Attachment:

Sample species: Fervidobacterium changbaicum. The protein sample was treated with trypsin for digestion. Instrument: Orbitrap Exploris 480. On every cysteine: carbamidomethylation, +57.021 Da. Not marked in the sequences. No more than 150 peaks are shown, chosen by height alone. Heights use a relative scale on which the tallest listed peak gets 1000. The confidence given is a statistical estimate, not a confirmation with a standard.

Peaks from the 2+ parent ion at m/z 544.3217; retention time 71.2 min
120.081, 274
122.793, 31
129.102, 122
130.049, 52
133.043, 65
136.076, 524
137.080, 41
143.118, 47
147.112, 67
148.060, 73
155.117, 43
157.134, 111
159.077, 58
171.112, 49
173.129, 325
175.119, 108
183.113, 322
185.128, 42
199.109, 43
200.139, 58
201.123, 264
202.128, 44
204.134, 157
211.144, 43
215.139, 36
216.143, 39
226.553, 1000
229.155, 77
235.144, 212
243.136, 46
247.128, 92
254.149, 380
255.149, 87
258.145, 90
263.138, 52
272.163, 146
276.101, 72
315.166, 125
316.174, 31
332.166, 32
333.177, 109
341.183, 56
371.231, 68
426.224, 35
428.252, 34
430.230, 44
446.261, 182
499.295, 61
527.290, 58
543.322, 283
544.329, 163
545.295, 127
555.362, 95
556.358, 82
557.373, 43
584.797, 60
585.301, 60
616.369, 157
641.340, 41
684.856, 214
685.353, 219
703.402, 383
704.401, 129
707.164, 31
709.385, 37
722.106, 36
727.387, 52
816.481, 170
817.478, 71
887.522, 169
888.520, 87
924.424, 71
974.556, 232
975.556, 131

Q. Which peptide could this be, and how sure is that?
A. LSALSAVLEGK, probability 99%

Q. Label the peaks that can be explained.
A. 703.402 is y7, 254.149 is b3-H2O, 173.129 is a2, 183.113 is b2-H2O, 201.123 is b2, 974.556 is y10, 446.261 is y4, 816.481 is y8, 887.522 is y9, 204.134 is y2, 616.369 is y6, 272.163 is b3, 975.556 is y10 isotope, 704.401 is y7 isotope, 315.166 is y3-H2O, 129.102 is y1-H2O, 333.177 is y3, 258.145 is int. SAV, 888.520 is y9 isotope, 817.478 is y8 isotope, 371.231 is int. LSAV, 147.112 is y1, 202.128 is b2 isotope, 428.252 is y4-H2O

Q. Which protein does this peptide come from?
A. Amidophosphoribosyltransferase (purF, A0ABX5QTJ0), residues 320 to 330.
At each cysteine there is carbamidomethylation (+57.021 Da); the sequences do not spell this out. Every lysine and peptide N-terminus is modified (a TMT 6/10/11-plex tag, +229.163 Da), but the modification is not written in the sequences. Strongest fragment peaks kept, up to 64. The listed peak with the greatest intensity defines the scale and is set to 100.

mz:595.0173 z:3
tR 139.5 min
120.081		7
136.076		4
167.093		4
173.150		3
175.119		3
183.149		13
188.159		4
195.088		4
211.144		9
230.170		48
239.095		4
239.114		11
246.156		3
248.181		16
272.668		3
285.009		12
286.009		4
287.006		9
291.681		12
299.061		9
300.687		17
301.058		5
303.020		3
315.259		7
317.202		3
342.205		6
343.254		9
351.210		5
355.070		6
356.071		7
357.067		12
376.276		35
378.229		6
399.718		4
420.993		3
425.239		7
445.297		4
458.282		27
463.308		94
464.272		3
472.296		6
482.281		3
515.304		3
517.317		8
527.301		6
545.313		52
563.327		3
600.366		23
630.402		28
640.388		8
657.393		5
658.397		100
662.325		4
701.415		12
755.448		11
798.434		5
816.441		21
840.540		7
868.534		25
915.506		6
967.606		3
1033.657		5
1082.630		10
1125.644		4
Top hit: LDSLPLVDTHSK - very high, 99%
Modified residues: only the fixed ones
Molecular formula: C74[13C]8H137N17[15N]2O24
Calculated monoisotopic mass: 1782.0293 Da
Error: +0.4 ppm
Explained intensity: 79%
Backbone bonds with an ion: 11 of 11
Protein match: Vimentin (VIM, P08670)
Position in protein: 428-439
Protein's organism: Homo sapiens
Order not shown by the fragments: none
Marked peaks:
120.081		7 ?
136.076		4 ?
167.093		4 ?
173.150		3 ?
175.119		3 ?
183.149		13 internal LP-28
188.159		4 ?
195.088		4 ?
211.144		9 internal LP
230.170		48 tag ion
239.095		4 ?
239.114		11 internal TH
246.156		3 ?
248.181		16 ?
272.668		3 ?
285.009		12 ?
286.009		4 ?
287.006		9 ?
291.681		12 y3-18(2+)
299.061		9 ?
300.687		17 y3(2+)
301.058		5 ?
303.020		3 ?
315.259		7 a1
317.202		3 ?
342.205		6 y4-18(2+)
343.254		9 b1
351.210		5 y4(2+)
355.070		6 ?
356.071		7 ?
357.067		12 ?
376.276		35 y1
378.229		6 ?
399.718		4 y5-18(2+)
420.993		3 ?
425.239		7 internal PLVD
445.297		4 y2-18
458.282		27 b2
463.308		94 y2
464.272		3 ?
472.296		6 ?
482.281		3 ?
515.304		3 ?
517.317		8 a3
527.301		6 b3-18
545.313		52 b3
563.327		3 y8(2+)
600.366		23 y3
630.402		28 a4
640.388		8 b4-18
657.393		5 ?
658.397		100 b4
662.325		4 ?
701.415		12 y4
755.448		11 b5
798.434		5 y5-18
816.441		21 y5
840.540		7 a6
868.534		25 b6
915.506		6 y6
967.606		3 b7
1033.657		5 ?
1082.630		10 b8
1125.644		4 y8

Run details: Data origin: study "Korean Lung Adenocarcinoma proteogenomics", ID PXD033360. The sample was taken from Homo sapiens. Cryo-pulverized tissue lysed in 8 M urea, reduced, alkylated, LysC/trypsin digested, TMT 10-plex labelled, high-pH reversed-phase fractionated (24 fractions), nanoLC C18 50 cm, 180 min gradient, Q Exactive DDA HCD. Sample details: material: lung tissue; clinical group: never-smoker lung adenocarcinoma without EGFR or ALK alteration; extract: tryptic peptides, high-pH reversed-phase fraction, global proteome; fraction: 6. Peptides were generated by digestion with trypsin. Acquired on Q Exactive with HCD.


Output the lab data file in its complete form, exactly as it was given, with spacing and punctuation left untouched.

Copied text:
Sample species: Fervidobacterium changbaicum. The protein sample was treated with trypsin for digestion. Instrument: Orbitrap Exploris 480. On every cysteine: carbamidomethylation, +57.021 Da. Not marked in the sequences. No more than 150 peaks are shown, chosen by height alone. Heights use a relative scale on which the tallest listed peak gets 1000. The confidence given is a statistical estimate, not a confirmation with a standard.

Peaks from the 2+ parent ion at m/z 544.3217; retention time 71.2 min
120.081, 274
122.793, 31
129.102, 122
130.049, 52
133.043, 65
136.076, 524
137.080, 41
143.118, 47
147.112, 67
148.060, 73
155.117, 43
157.134, 111
159.077, 58
171.112, 49
173.129, 325
175.119, 108
183.113, 322
185.128, 42
199.109, 43
200.139, 58
201.123, 264
202.128, 44
204.134, 157
211.144, 43
215.139, 36
216.143, 39
226.553, 1000
229.155, 77
235.144, 212
243.136, 46
247.128, 92
254.149, 380
255.149, 87
258.145, 90
263.138, 52
272.163, 146
276.101, 72
315.166, 125
316.174, 31
332.166, 32
333.177, 109
341.183, 56
371.231, 68
426.224, 35
428.252, 34
430.230, 44
446.261, 182
499.295, 61
527.290, 58
543.322, 283
544.329, 163
545.295, 127
555.362, 95
556.358, 82
557.373, 43
584.797, 60
585.301, 60
616.369, 157
641.340, 41
684.856, 214
685.353, 219
703.402, 383
704.401, 129
707.164, 31
709.385, 37
722.106, 36
727.387, 52
816.481, 170
817.478, 71
887.522, 169
888.520, 87
924.424, 71
974.556, 232
975.556, 131

Q. Which peptide could this be, and how sure is that?
A. LSALSAVLEGK, probability 99%

Q. Label the peaks that can be explained.
A. 703.402 is y7, 254.149 is b3-H2O, 173.129 is a2, 183.113 is b2-H2O, 201.123 is b2, 974.556 is y10, 446.261 is y4, 816.481 is y8, 887.522 is y9, 204.134 is y2, 616.369 is y6, 272.163 is b3, 975.556 is y10 isotope, 704.401 is y7 isotope, 315.166 is y3-H2O, 129.102 is y1-H2O, 333.177 is y3, 258.145 is int. SAV, 888.520 is y9 isotope, 817.478 is y8 isotope, 371.231 is int. LSAV, 147.112 is y1, 202.128 is b2 isotope, 428.252 is y4-H2O

Q. Which protein does this peptide come from?
A. Amidophosphoribosyltransferase (purF, A0ABX5QTJ0), residues 320 to 330.
At each cysteine there is carbamidomethylation (+57.021 Da); the sequences do not spell this out. Every lysine and peptide N-terminus is modified (a TMT 6/10/11-plex tag, +229.163 Da), but the modification is not written in the sequences. Strongest fragment peaks kept, up to 64. The listed peak with the greatest intensity defines the scale and is set to 100.

mz:595.0173 z:3
tR 139.5 min
120.081		7
136.076		4
167.093		4
173.150		3
175.119		3
183.149		13
188.159		4
195.088		4
211.144		9
230.170		48
239.095		4
239.114		11
246.156		3
248.181		16
272.668		3
285.009		12
286.009		4
287.006		9
291.681		12
299.061		9
300.687		17
301.058		5
303.020		3
315.259		7
317.202		3
342.205		6
343.254		9
351.210		5
355.070		6
356.071		7
357.067		12
376.276		35
378.229		6
399.718		4
420.993		3
425.239		7
445.297		4
458.282		27
463.308		94
464.272		3
472.296		6
482.281		3
515.304		3
517.317		8
527.301		6
545.313		52
563.327		3
600.366		23
630.402		28
640.388		8
657.393		5
658.397		100
662.325		4
701.415		12
755.448		11
798.434		5
816.441		21
840.540		7
868.534		25
915.506		6
967.606		3
1033.657		5
1082.630		10
1125.644		4
Top hit: LDSLPLVDTHSK - very high, 99%
Modified residues: only the fixed ones
Molecular formula: C74[13C]8H137N17[15N]2O24
Calculated monoisotopic mass: 1782.0293 Da
Error: +0.4 ppm
Explained intensity: 79%
Backbone bonds with an ion: 11 of 11
Protein match: Vimentin (VIM, P08670)
Position in protein: 428-439
Protein's organism: Homo sapiens
Order not shown by the fragments: none
Marked peaks:
120.081		7 ?
136.076		4 ?
167.093		4 ?
173.150		3 ?
175.119		3 ?
183.149		13 internal LP-28
188.159		4 ?
195.088		4 ?
211.144		9 internal LP
230.170		48 tag ion
239.095		4 ?
239.114		11 internal TH
246.156		3 ?
248.181		16 ?
272.668		3 ?
285.009		12 ?
286.009		4 ?
287.006		9 ?
291.681		12 y3-18(2+)
299.061		9 ?
300.687		17 y3(2+)
301.058		5 ?
303.020		3 ?
315.259		7 a1
317.202		3 ?
342.205		6 y4-18(2+)
343.254		9 b1
351.210		5 y4(2+)
355.070		6 ?
356.071		7 ?
357.067		12 ?
376.276		35 y1
378.229		6 ?
399.718		4 y5-18(2+)
420.993		3 ?
425.239		7 internal PLVD
445.297		4 y2-18
458.282		27 b2
463.308		94 y2
464.272		3 ?
472.296		6 ?
482.281		3 ?
515.304		3 ?
517.317		8 a3
527.301		6 b3-18
545.313		52 b3
563.327		3 y8(2+)
600.366		23 y3
630.402		28 a4
640.388		8 b4-18
657.393		5 ?
658.397		100 b4
662.325		4 ?
701.415		12 y4
755.448		11 b5
798.434		5 y5-18
816.441		21 y5
840.540		7 a6
868.534		25 b6
915.506		6 y6
967.606		3 b7
1033.657		5 ?
1082.630		10 b8
1125.644		4 y8

Run details: Data origin: study "Korean Lung Adenocarcinoma proteogenomics", ID PXD033360. The sample was taken from Homo sapiens. Cryo-pulverized tissue lysed in 8 M urea, reduced, alkylated, LysC/trypsin digested, TMT 10-plex labelled, high-pH reversed-phase fractionated (24 fractions), nanoLC C18 50 cm, 180 min gradient, Q Exactive DDA HCD. Sample details: material: lung tissue; clinical group: never-smoker lung adenocarcinoma without EGFR or ALK alteration; extract: tryptic peptides, high-pH reversed-phase fraction, global proteome; fraction: 6. Peptides were generated by digestion with trypsin. Acquired on Q Exactive with HCD.